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A DOG that surfs the ocean waves is revolutionising disabled people’s lives.

Ricochet, the 13-year-old therapy pooch, became the world’s first-ever “canine-assisted surfing dog” in 2009 when she jumped on the board of a 14-year-old boy with a spinal cord injury.

She’s been helping wounded warriors and veterans with post traumatic stress syndrome ever since.

Her latest student is US war veteran Jose Martinez, a purple heart recipient who lost three limbs after stepping on an improvised explosive device in Afghanistan.

Ricochet and the charity set up to help disabled surfers – One More Wave – have handed Jose a custom adaptive board, which he hopes will get him to the Paralympics.

“I can’t thank Ricochet enough for her continued support,” says Jose. “We have changed people’s minds and hearts, showing them anything is possible.

“The custom board has made a big difference. I’m able to paddle better and make better turns. My goal now is to get to the Paralympics 2028.”

To see a video of Jose’s first ride on the board, go to https://bit.ly/JoseFirstRide 

 

JOSE was on a foot patrol with members of the 2/3 Infantry Division in Kandahar, Afghanistan when he stepped on a 60-pound IED meant for a vehicle.

The force of the blast threw him in the air and instantly amputated both his legs, right arm, a finger on his left hand and some internal organs. His unit worked feverishly to get him ready for an airlift to the hospital. Ten days later, against all odds, he woke up from a coma.

Jose was in the hospital for two years, enduring 21 invasive surgeries and months of aggressive therapies.

Doctors told him he would never walk again, and he’d be confined to a wheelchair for the rest of his life. But Jose wasn’t going to let anyone tell him what he could or could not do.

In 2014, he was introduced to surfing as part of his rehabilitation with the Naval Medical Center in San Diego. He didn’t surf prior to his accident, but now he says he can’t imagine life without it. He has become a dynamic competitor and has won medals at national and international tournaments.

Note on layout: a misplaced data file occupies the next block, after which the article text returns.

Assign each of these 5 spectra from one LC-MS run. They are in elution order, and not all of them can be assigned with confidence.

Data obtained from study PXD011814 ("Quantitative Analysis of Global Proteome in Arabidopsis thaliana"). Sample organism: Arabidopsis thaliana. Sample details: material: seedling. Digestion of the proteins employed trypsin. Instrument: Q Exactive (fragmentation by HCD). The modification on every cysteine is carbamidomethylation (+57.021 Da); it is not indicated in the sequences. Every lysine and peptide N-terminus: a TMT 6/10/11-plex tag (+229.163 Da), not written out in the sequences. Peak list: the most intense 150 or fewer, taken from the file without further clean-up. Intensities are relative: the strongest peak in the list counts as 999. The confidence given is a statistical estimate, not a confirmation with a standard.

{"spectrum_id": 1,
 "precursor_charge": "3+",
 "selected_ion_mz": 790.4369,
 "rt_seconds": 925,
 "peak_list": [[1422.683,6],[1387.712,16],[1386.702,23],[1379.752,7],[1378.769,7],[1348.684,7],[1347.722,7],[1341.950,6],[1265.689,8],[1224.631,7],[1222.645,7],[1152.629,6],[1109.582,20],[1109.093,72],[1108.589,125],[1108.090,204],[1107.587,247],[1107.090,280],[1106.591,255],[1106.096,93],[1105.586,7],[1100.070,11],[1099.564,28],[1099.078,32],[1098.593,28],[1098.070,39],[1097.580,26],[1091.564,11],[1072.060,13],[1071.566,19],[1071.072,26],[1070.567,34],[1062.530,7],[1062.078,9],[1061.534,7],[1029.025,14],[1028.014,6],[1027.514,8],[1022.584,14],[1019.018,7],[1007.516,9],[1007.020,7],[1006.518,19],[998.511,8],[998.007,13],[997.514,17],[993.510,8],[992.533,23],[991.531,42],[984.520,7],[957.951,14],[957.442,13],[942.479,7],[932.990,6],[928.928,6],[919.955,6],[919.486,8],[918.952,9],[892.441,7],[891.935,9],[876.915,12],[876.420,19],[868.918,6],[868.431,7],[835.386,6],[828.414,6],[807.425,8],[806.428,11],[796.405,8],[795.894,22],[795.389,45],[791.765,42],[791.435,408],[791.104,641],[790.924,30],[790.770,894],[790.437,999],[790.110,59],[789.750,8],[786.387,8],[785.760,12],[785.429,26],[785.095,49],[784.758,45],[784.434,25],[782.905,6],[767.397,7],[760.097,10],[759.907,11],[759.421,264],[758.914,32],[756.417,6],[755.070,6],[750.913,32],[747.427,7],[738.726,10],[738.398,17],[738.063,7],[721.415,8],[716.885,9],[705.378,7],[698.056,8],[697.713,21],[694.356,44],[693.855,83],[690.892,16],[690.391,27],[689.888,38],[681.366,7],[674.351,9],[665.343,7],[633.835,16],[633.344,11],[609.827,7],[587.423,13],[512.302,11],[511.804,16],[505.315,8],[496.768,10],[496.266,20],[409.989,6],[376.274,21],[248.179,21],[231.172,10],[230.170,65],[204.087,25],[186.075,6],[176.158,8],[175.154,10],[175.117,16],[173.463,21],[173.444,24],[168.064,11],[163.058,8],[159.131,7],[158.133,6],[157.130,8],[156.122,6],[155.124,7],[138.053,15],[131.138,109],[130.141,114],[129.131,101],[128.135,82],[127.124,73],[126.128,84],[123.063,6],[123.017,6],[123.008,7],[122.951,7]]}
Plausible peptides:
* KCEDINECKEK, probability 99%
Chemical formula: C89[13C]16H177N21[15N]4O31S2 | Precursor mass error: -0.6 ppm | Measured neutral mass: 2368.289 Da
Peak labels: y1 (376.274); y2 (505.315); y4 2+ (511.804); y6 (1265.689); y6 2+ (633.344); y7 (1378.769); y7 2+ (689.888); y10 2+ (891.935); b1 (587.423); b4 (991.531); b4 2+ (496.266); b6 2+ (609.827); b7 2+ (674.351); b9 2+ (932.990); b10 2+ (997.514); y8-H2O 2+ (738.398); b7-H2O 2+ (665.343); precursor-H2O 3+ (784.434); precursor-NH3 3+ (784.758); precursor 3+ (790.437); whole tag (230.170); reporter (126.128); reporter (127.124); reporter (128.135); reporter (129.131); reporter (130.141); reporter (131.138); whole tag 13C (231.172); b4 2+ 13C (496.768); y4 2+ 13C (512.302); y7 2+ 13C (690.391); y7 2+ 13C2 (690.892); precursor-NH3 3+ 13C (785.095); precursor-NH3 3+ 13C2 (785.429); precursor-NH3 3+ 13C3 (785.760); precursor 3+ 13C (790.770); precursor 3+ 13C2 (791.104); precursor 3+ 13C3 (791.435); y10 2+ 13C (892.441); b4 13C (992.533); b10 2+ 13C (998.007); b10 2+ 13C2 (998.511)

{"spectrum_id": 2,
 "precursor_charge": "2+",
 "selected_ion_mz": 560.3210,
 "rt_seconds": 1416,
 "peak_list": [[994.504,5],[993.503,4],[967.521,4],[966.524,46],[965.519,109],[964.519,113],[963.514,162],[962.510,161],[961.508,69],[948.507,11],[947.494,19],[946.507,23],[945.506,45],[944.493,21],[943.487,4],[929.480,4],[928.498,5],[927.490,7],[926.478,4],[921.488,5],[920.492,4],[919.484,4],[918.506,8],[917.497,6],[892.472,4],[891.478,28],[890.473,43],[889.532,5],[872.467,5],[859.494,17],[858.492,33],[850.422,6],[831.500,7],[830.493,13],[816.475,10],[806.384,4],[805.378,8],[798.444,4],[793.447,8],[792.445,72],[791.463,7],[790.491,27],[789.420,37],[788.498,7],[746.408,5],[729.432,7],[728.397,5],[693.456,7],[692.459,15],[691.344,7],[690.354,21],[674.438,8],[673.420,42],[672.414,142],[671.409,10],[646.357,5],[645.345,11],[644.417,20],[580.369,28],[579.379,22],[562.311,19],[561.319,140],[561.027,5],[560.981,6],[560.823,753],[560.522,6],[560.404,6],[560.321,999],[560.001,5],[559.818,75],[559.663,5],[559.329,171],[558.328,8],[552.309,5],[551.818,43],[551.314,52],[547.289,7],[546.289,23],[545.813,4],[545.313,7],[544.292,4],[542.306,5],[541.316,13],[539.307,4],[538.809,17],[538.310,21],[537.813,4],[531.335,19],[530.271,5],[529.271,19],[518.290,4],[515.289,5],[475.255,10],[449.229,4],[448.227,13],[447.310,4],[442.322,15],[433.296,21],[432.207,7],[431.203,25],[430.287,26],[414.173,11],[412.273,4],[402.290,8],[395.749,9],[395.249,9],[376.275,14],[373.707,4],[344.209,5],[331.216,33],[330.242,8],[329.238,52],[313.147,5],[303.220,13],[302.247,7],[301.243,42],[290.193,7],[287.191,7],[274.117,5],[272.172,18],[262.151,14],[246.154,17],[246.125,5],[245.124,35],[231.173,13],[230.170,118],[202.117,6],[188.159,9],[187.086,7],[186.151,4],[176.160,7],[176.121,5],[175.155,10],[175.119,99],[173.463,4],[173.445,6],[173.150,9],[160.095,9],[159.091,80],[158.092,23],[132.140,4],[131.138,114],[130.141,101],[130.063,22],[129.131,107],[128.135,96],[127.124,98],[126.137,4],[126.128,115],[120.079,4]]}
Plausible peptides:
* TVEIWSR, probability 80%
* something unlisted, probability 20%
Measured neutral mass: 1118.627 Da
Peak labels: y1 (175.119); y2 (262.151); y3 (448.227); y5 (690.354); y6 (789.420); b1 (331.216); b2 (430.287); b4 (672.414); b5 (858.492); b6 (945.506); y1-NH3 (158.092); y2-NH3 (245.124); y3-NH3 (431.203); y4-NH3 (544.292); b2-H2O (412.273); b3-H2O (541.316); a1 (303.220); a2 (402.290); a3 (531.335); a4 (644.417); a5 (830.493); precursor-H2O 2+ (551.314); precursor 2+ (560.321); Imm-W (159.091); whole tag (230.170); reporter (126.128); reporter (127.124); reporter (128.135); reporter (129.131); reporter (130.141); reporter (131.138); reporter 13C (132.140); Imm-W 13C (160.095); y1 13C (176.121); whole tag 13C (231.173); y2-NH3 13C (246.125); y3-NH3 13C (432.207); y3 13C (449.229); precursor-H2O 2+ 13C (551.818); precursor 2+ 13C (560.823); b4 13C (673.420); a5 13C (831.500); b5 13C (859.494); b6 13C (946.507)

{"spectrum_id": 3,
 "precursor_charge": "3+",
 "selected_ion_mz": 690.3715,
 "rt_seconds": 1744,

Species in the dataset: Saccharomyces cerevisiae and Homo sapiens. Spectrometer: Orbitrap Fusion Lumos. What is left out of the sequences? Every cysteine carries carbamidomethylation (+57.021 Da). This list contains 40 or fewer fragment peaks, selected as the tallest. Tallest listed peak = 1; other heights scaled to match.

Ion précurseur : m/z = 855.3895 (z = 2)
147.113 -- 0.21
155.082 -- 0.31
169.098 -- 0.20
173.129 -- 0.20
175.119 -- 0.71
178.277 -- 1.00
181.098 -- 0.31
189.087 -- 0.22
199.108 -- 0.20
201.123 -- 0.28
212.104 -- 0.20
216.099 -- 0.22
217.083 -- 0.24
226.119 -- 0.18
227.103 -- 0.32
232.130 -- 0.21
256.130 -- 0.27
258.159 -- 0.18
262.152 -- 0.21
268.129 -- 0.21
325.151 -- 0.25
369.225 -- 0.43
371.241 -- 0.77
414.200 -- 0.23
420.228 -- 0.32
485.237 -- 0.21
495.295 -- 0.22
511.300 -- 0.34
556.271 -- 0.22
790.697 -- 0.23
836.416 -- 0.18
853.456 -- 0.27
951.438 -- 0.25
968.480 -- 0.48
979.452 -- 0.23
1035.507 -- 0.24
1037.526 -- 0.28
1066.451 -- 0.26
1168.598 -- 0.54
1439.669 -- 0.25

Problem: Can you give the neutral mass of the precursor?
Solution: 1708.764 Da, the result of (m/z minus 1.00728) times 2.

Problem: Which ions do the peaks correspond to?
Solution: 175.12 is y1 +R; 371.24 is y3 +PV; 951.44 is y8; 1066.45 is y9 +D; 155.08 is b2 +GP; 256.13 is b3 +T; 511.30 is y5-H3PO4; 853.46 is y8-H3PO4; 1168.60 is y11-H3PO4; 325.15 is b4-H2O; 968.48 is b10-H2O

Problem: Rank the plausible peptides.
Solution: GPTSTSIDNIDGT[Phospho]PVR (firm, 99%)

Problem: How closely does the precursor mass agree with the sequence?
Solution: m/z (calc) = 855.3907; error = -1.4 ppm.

About 22 US veterans take their life by suicide every day.

“I almost killed myself three times and eight of my veteran friends have already taken their lives.

“I was suicidal for a very long time. I hated life because of what happened to me. I hated life because of the continuance of my thought process of why me, why me, instead of what’s next.

“I’m still here for a reason, and that reason is my brothers and sisters in arms thinking their lives are over, because they aren’t. I thought mine was, but it was honestly just getting started. Thankfully I was able to save myself, and now I’m here trying to save everyone else.”

Now medically retired, Jose is married to his wife Liseth, who has been by his side throughout his recovery. Jose walks on prosthetic legs, drives, rock climbs, swims, surfs and anything else he wants to take on.

“The only way to win the battle on earth is to first defeat the battlefield inside ourselves,” he says.

Judy Fridono, Ricochet’s guardian, said: “I take great comfort in knowing Ricochet’s legacy will live on through the sponsorship of Jose. It’s a privilege to be so closely associated with one of adaptive surfing’s most recognisable individuals.”

Contact Judy Fridono at pawinspired@aol.com

Follow Ricochet on social media @SurfDogRicochet